*I suspect what Dickens is referring to here might actually be something of the chitterlings or fries variety. Something intestinal or genital, anyway. I haven’t got that far yet, but brawn, sweetbreads and tripe are all gooood.
**We can get into a debate on the ethics of meat-eating later if you want to. Promise.


16 thoughts on “Emergency Venison Stew

  1. Your style of writing is definitely worthy of Julia Child (I assume you are familiar with “Julie and Julia” by Julie Powell and with “Mastering the Art on French Cooking” by Julia Child?).
    A favourite genre of mine is prose intertwined with recipes (“You gotta have Balls” by Lily Brett, hilarious). You might like to consider publishing what you write on paper at some point.
    Yours, highly entertained,

  2. Wow: praise indeed! I’m very flattered, though I’d probably have to spend a lot more time working at it: I’m really just a dabbler in the kitchen. Glad you enjoyed it!

  3. I shall file this for use (when I get rid of James) in my fancy new recipe organiser courtesy of Cadbury’s FB page, I thought I entered a competition for a set of snazzy head phones, but no, Cadbury’s feel I am in need of culinary organisation! Recipe does sound yummy though, I’ll let u know if I manage to smuggle Bambi into the house!

    • I just looked her up: actually, that is sort of my attitude. Animals don’t just consist of the “pretty” cuts, and someone has to eat the odd, leftover bits. The fact that I really like the odd bits (I got massively excited on Saturday when I found you could buy fresh tongues, trotters and whole pigs’ heads in Cardiff market), added to the fact that they’re often cheaper, just makes things easier.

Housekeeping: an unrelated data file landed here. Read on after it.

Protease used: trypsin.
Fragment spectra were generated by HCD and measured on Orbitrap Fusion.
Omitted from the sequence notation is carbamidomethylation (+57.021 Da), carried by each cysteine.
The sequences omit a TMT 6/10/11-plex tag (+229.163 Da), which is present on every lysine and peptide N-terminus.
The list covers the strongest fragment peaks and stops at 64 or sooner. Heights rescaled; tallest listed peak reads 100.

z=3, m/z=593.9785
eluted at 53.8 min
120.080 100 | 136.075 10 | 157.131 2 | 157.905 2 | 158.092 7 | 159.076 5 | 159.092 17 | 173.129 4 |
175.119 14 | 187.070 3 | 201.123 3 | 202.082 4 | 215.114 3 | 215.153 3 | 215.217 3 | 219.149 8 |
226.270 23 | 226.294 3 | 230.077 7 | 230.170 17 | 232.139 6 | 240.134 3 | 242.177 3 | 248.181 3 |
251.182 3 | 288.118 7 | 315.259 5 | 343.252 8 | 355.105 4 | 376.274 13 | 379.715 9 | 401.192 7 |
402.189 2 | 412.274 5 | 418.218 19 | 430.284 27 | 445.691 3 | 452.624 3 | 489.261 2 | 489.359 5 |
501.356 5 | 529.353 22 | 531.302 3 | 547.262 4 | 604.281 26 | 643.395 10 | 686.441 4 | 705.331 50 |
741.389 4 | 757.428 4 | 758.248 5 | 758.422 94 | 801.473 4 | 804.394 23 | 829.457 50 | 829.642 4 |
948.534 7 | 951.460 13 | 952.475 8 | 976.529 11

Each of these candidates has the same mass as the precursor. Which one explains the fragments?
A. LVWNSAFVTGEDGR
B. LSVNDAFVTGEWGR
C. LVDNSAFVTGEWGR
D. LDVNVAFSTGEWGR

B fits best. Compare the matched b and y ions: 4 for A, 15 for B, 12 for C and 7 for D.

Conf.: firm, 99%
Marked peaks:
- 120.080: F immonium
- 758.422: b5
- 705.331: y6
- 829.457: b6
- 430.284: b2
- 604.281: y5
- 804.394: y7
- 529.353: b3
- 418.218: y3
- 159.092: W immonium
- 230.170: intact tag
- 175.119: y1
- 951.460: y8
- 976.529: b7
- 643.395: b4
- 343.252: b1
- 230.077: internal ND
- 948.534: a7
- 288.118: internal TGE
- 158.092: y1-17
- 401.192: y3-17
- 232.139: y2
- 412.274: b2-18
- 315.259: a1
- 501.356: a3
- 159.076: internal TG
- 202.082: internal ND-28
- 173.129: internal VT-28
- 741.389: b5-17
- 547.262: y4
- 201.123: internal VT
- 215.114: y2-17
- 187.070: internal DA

There’s nowt wrong with stewing beef: we eat a lot of stew at our house, as you can probably tell from the previous paragraph. In fact, one of my other main reasons for eating a lot of game is that it’s often very cheap: my old butcher used to sell a rabbit (minus the saddle) for £1.99, and four pheasant legs for £1.50, both of which worked out as really good value. Plus, rabbits and deer are basically agricultural pests, and somebody may as well eat them if they’re going to be culled. If that somebody is me, so much the yummier!

      • No, not thumper and bambi!! *note to self, never ask Lorna to visit and take her for a walk to Bushy Park in case she brings a shotgun and some carrier bags* :p

  4. That sounds amazing… though I personally don’t tend to have random venison lying around the house*. I have duly Evernoted it for when I do.

    *Um… you don’t happen to have any good swan recipes, do you? No reason. Just… wondering.

    • The blasted Trinity fellows must keep all the swan to themselves: not a sniff of it did I ever get. Have you got a dealer, then? 😉

  5. Hey Lorna, Mum would love it if you had a rabbit stew recipe she could pilfer… pretty please?

    P.S. Dad says, ‘minus the buckshot’ 🙂

    • Actually, I do! I wasn’t going to post it yet as it is another game and chorizo combination (though with very different results), but just for your mum, I’ll finish it off and post it now.

      I do have a tin of laver bread in the cupboard but I haven’t dared try it yet!

      • thank you thank you, thank you!

        They were both regaling me with various ways they used to cook laver bread last night, but I’m afriad I’ve forgotten them already – something about rolling it in oats into a patty in a frying pan, then wrapping it in mashed potato? I’ll have to ask again.

  6. Pingback: Rabbit and red pepper stew | Biographia Domestica